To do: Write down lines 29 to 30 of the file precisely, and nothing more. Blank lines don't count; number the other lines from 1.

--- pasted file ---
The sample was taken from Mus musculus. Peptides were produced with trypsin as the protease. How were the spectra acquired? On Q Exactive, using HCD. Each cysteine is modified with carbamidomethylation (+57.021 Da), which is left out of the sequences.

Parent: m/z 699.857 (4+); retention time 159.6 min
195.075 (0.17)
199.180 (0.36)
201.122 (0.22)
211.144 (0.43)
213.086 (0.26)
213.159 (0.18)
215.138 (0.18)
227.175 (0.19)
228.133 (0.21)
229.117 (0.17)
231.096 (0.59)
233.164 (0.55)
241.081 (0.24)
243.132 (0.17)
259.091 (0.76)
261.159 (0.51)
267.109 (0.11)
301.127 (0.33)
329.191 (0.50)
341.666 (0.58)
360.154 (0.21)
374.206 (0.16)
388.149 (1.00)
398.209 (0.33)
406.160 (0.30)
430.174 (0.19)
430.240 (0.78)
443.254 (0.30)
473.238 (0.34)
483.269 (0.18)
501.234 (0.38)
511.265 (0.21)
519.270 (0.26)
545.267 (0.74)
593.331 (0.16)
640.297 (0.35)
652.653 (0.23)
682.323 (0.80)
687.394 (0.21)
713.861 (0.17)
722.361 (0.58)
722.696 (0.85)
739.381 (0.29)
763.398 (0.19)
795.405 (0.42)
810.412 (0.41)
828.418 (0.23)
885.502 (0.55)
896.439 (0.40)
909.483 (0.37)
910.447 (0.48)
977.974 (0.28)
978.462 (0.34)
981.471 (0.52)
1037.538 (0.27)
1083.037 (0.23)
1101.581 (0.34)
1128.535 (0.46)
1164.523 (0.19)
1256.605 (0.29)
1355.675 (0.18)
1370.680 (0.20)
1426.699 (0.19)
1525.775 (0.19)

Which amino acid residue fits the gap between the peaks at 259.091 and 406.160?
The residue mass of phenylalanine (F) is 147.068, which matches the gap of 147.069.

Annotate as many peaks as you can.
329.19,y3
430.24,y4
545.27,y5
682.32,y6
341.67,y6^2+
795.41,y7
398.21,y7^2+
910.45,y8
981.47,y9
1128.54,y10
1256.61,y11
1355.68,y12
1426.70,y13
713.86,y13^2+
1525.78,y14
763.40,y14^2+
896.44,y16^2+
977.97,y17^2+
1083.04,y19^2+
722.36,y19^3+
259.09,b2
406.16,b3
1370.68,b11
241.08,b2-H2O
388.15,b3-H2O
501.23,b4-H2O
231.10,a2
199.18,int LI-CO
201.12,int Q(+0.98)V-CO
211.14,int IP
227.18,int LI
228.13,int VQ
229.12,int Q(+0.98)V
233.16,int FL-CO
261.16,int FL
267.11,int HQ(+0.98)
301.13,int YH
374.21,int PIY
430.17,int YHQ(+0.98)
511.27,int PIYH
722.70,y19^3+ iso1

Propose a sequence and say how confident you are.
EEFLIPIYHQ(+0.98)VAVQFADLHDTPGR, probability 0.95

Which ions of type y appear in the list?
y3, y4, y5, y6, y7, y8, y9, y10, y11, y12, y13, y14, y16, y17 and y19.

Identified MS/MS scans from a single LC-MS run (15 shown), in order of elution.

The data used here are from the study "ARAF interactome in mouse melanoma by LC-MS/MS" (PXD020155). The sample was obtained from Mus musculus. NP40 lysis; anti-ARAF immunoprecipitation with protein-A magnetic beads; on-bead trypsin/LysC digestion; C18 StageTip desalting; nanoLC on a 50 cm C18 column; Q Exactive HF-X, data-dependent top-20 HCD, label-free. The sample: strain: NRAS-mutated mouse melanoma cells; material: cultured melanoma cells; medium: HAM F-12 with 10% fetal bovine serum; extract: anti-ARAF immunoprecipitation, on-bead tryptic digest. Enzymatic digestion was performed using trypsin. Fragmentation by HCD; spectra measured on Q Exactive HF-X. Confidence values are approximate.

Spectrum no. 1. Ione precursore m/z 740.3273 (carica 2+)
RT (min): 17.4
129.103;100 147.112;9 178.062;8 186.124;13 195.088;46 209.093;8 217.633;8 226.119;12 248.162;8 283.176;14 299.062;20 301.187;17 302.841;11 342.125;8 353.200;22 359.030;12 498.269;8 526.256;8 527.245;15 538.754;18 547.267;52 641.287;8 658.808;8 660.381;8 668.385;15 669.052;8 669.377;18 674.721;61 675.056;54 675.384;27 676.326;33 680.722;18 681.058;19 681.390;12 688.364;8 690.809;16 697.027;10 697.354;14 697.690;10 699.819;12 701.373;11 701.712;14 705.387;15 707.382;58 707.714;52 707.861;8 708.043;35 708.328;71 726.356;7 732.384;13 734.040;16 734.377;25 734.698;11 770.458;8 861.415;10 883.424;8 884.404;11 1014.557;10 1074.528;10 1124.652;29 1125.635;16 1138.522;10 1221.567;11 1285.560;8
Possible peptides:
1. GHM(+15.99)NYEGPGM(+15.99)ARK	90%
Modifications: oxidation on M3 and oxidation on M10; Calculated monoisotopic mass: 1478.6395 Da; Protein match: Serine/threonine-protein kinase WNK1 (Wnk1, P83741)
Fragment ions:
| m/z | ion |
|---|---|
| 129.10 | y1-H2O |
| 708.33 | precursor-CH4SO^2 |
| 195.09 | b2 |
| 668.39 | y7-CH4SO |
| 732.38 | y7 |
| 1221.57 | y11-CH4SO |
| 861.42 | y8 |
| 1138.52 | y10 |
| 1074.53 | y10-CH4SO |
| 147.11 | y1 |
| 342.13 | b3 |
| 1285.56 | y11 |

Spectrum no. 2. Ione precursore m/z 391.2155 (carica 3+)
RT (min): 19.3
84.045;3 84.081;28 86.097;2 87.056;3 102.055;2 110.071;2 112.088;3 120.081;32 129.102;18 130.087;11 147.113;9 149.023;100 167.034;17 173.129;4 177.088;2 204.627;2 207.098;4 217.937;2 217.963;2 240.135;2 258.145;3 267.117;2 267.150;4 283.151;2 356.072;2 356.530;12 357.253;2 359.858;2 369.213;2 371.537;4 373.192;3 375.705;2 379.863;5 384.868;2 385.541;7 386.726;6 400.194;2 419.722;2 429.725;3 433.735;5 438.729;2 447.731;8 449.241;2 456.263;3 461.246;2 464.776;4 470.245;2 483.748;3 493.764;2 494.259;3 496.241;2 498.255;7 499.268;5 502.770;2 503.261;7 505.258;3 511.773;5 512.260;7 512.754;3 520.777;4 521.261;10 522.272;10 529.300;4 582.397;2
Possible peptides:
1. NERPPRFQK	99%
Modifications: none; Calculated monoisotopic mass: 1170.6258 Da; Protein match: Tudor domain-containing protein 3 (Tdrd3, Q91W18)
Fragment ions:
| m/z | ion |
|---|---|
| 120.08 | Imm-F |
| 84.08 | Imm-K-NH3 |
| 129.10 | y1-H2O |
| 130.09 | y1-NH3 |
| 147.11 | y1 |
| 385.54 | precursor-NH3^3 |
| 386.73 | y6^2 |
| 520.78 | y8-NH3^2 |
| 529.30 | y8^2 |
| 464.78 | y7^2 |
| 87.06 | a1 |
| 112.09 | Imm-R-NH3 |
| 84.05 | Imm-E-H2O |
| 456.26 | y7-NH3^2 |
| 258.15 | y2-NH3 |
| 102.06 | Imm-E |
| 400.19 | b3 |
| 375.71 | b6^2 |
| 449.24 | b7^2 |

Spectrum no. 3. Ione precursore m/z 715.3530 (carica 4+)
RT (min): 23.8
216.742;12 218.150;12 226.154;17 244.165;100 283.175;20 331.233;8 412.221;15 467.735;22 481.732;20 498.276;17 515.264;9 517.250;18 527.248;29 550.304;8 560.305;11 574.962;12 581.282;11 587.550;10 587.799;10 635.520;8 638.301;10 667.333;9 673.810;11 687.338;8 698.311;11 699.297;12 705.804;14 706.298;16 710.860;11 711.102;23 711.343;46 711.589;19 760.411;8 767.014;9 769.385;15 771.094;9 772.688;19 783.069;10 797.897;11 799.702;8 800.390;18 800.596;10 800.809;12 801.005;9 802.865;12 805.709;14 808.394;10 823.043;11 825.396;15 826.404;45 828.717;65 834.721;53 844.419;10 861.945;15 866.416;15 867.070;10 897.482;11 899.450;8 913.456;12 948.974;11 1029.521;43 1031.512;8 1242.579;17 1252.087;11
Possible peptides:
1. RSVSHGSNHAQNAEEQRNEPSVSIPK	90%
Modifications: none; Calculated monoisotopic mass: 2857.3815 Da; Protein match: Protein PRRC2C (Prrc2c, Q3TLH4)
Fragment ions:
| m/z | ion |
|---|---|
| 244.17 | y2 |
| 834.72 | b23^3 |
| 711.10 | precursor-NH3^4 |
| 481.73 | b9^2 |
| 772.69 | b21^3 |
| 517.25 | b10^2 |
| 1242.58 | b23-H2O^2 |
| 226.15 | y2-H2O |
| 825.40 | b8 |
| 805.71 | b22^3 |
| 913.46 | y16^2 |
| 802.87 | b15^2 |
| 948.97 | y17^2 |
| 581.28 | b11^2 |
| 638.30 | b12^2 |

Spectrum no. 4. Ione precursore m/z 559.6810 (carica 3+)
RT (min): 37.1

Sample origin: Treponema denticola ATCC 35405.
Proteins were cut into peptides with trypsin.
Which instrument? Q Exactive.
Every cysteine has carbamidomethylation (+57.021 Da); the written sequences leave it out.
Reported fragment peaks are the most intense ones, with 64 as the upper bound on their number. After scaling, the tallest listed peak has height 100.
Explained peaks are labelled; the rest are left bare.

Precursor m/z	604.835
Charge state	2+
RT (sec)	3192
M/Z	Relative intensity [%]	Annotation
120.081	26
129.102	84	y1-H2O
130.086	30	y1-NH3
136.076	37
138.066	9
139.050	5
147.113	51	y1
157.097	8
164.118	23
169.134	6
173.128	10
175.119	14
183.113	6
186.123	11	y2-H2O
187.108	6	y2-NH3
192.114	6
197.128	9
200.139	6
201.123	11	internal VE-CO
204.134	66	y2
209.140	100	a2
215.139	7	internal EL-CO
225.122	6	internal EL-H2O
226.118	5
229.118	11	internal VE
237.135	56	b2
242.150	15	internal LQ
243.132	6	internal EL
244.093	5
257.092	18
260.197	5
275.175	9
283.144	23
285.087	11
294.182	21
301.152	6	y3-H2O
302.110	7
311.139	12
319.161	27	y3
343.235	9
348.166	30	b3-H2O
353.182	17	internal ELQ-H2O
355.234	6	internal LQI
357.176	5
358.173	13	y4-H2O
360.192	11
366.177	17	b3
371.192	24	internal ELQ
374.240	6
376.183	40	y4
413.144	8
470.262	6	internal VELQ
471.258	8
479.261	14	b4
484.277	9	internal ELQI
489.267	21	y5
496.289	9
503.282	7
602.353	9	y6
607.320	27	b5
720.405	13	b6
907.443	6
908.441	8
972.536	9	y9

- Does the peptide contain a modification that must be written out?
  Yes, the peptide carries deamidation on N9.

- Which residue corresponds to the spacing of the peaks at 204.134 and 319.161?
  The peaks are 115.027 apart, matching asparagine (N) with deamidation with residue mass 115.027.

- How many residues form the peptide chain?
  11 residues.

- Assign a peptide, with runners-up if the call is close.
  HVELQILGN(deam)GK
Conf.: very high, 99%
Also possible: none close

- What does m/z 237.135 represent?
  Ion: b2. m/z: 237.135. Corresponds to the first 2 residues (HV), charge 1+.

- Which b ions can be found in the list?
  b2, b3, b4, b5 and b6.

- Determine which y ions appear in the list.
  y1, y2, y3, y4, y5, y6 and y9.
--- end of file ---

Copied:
430.240 (0.78)
443.254 (0.30)